With proposed cuts to the University of Wisconsin System causing university officials to look for ways to save, students could see an increased presence of adjunct faculty teaching their courses.
Adjunct faculty, referred to as “lecturers” at UW, are often part-time and temporary professors colleges employ to meet course demand. Because they are part-time employees, they usually do not receive full benefits. At UW, most lecturers have doctorate degrees, although this is an uncommon trait for adjuncts hired at smaller institutions.
Some education experts say reliance on lecturers could increase due to potential cuts to UW in the state budget. Gov. Scott Walker’s budget proposal cuts $300 million to the UW System while granting the system more autonomy and flexibility to come up with savings.
Noel Radomski, director of the Wisconsin Center for the Advancement of Postsecondary Education, said those budgets would likely make campus departments first turn to cutting salaries of new adjunct faculty instead of tenured professors.
“I believe that there will be more non-faculty teaching, and it’s highly probable that the salaries of those non-faculty will be lower due to the state budget cuts,” Radomski said.
Heather Daniels, secretary of the academic staff at UW, said she is unsure whether reliance on adjunct faculty will increase. She said because adjunct faculty usually have less job security, it would be easier to hire them as needed. However, she said because of reduced funding due to cuts, the university will probably refrain from making many new hires at all.
“It’s up in the air,” she said.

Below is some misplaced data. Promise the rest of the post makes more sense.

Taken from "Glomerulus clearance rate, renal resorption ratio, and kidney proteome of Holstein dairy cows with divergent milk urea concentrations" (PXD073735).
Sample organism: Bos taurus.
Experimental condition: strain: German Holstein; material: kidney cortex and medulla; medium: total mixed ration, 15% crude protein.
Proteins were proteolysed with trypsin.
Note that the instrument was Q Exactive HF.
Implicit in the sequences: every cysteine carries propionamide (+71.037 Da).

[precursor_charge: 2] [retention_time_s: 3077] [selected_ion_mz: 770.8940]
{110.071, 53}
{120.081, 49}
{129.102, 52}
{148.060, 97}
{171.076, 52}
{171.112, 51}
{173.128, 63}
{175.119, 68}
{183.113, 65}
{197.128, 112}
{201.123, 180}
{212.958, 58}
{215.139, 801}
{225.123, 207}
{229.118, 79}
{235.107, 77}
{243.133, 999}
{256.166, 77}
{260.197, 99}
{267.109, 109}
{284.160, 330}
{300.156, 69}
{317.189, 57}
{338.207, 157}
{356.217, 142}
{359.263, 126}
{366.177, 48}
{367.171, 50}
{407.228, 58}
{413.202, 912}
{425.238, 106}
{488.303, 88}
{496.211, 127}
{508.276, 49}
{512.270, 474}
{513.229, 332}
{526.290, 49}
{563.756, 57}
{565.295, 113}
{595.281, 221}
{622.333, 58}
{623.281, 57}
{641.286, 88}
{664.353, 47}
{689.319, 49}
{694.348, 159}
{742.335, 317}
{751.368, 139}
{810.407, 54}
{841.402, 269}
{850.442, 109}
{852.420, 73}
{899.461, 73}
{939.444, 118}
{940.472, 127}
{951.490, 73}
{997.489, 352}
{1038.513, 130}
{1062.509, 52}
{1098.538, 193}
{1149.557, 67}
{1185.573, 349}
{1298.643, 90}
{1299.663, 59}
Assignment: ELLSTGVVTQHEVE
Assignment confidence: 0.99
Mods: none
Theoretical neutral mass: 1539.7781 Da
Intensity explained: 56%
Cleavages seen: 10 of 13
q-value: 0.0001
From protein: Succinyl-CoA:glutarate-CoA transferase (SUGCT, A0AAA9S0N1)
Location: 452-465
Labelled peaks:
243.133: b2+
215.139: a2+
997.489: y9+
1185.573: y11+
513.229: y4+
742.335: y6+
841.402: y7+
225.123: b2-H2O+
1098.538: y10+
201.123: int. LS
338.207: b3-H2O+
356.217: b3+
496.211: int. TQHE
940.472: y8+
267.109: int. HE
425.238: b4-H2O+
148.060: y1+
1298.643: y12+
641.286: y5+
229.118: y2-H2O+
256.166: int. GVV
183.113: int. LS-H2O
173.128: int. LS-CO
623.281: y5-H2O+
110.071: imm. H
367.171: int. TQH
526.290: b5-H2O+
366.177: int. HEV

The university had been increasingly relying on adjunct faculty even before the latest cuts to the system were proposed.
For instance, in fall 2004, faculty taught 54.57 percent of lecture courses, while adjuncts taught 29.11 percent, according to the UW data digest. But in fall 2013, faculty only taught 48.75 percent of lectures while adjuncts taught 34.93 percent.
Daniels said UW’s percentage of adjunct faculty is still relatively low compared to other schools in the nation. She estimated that on average, non-faculty members teach around half of all courses on college campuses across the nation.
According to Radomski, this decline in faculty teaching may be due to UW’s increasing status as a research university. When a faculty members gets a grant to focus on research, they will often use a portion of this money to supplement their own teaching with a lecturer.
He also said since class demand fluctuates, the university often takes on temporary lecturers who are cheaper to employ to fill the need when it arises.
“You don’t know what that demand will look like three years from now, so the schools and colleges want that flexibility, so they’ll hire adjuncts,” Radomski said. “The trend is to better address course demand by students where the university saves money by not hiring faculty and by hiring non-faculty to teach.”
Radomski said adjuncts must be considered at least half-time employees to receive benefits like like health insurance, retirement, sick leave and vacation time.
Daniels said UW is one of few institutions that aims to protect against exploiting adjunct faculty.
She said UW established a rule preventing the university from offering one-year appointments that terminate on June 30 of every year. If an instructor has taught the same course for three semesters in a row, UW is required to either offer the employee a permanent job or permanently terminate employment.